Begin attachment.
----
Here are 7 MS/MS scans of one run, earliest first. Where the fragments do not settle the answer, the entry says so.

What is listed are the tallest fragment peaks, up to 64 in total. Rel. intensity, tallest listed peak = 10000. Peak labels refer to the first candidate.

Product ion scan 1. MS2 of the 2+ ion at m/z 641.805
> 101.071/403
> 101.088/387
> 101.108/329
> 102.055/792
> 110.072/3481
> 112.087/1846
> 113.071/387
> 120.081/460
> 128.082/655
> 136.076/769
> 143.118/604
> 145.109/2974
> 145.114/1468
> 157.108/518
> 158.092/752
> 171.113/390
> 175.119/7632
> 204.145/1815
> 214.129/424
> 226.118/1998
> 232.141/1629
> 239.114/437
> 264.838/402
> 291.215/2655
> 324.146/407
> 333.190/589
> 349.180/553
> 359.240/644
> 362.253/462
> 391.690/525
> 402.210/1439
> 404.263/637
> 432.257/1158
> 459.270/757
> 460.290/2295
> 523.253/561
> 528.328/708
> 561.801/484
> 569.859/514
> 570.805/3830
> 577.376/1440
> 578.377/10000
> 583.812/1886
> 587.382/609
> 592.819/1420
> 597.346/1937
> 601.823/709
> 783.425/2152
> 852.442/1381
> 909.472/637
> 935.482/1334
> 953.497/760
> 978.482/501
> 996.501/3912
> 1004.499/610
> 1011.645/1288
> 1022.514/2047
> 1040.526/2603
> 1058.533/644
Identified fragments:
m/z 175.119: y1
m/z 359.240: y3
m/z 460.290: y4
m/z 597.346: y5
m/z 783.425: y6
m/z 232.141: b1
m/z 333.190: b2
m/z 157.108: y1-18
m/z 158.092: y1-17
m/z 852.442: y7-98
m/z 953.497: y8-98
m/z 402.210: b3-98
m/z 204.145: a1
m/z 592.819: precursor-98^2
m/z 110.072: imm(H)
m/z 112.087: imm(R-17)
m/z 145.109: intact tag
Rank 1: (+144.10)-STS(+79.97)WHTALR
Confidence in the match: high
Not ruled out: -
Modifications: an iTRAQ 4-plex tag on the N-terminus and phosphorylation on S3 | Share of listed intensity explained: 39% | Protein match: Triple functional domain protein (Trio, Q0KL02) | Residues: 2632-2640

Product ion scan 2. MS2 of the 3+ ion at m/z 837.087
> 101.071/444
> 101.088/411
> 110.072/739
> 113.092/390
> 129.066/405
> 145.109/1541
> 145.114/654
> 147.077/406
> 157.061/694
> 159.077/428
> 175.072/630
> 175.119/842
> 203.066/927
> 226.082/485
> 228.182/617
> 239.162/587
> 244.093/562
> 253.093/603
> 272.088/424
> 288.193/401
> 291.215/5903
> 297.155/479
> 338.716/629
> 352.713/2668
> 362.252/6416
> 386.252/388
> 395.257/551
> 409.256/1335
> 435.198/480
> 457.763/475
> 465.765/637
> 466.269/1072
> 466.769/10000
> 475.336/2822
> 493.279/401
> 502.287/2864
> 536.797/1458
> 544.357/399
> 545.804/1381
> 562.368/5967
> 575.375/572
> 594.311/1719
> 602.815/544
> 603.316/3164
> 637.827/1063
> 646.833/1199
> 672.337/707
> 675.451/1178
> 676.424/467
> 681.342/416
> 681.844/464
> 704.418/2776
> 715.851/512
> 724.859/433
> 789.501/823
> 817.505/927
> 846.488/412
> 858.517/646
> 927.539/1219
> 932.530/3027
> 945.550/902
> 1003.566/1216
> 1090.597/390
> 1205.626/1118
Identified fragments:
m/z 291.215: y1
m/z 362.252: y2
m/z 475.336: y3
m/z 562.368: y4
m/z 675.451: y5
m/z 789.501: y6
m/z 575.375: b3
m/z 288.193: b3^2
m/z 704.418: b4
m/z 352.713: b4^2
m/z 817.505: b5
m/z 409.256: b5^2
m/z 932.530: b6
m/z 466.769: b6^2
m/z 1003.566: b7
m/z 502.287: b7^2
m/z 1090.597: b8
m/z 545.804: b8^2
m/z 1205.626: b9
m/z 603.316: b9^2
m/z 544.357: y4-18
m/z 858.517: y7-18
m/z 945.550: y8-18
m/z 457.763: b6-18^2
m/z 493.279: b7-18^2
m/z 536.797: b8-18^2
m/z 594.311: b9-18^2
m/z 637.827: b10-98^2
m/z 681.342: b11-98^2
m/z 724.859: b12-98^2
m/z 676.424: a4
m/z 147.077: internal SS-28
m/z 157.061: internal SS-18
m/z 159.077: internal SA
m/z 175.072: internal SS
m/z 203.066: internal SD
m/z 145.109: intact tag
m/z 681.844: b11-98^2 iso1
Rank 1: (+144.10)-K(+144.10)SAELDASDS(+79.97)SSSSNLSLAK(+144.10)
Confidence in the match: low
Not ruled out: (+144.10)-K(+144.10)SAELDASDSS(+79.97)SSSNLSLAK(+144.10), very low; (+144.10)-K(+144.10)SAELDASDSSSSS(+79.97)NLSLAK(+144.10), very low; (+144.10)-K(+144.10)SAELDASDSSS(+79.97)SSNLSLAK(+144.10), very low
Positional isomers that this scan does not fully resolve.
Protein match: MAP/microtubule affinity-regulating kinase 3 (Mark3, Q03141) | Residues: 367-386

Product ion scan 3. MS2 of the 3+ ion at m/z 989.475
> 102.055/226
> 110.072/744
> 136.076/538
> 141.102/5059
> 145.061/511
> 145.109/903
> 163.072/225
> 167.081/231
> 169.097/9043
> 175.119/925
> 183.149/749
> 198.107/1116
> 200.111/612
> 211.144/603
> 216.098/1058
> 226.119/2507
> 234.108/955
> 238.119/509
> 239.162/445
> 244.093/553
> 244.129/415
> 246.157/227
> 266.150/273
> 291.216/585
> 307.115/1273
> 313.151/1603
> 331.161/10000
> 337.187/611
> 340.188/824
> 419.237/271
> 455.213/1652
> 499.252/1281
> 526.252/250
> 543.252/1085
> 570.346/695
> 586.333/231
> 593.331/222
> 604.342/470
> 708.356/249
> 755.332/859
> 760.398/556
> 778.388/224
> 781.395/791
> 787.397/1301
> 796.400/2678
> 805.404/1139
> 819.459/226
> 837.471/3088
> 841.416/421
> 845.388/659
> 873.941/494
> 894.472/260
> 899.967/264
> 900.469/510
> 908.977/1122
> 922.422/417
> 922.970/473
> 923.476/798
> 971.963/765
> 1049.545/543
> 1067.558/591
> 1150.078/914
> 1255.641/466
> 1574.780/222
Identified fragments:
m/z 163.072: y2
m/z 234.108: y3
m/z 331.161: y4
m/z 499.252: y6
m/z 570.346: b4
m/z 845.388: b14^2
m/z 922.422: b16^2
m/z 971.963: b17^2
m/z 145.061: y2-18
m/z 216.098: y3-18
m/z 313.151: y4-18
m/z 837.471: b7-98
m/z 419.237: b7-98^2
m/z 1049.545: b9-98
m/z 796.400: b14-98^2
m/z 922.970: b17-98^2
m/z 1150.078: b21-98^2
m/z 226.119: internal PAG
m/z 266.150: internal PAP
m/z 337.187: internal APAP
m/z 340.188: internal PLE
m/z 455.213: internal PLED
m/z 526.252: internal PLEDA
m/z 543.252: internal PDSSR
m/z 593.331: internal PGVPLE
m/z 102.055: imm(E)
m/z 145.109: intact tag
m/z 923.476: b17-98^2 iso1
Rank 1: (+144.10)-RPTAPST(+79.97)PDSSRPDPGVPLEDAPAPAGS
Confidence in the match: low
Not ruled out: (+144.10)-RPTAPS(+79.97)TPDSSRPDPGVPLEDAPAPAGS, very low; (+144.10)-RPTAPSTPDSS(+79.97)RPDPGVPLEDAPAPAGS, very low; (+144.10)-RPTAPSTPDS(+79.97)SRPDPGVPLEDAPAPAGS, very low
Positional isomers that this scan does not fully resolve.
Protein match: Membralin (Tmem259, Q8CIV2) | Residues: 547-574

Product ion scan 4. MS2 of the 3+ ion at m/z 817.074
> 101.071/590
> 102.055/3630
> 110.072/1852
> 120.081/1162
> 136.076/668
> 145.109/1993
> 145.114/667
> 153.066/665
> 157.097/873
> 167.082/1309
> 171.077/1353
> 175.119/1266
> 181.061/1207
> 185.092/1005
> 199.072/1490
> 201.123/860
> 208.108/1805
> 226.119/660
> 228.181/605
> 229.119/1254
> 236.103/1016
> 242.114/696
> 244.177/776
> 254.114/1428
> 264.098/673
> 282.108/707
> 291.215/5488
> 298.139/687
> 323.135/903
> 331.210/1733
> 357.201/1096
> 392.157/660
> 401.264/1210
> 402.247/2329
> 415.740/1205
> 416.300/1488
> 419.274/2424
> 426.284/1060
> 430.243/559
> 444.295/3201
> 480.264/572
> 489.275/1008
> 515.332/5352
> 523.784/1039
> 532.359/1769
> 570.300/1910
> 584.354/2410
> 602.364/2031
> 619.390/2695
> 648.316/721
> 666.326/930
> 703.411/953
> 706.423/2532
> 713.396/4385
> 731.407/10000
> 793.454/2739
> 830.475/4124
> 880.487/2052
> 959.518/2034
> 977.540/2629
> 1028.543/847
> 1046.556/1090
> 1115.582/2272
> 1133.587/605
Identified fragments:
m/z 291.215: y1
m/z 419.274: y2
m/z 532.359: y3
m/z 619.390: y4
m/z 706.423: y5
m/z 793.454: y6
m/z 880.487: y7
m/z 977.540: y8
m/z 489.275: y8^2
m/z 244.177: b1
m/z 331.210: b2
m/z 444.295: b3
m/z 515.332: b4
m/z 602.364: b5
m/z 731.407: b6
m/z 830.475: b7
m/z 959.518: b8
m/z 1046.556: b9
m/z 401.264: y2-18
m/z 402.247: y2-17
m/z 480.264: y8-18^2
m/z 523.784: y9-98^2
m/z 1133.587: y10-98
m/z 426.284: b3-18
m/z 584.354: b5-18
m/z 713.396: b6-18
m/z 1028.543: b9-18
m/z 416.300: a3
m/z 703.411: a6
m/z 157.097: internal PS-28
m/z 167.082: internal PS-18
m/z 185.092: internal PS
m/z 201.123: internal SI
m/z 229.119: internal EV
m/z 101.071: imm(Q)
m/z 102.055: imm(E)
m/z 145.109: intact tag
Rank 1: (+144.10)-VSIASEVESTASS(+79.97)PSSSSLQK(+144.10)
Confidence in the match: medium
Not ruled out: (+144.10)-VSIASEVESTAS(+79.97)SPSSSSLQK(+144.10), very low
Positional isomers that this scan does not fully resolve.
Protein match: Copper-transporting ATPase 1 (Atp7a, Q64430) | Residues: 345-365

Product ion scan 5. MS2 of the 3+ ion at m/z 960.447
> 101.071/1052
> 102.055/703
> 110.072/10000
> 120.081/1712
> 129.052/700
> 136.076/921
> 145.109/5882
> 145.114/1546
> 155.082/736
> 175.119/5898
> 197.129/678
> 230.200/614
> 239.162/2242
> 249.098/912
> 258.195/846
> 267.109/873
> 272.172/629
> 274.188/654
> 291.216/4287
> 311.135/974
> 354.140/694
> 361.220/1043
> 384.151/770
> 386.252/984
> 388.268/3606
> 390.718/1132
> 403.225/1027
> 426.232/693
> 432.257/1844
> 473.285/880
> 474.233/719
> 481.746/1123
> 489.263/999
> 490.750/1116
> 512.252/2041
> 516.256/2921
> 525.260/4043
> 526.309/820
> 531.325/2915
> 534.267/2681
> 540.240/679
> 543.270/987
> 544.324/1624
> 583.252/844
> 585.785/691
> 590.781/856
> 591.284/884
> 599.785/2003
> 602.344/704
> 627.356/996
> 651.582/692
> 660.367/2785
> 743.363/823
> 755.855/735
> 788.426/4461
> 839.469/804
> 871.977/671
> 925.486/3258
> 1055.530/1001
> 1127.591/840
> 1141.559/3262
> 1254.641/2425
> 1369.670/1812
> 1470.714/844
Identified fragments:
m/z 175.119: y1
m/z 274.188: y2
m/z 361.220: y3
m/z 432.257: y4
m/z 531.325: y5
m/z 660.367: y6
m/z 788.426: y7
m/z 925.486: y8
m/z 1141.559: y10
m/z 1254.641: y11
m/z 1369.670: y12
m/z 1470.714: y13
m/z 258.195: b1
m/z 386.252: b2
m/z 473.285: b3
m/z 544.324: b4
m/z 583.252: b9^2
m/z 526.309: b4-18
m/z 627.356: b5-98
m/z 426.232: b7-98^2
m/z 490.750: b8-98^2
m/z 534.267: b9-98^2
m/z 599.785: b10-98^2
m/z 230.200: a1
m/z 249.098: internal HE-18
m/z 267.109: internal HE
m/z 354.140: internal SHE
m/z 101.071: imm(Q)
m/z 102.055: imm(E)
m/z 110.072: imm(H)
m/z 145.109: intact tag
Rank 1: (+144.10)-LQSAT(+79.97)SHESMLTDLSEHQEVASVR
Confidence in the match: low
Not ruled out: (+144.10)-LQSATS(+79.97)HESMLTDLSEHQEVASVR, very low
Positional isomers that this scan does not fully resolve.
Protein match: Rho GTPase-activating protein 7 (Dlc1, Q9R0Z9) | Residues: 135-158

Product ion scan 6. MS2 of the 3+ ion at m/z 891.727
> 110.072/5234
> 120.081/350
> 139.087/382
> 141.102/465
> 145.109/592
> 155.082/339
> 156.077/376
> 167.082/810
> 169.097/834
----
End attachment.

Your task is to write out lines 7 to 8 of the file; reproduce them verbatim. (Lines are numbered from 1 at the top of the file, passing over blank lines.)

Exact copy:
> 102.055/792
> 110.072/3481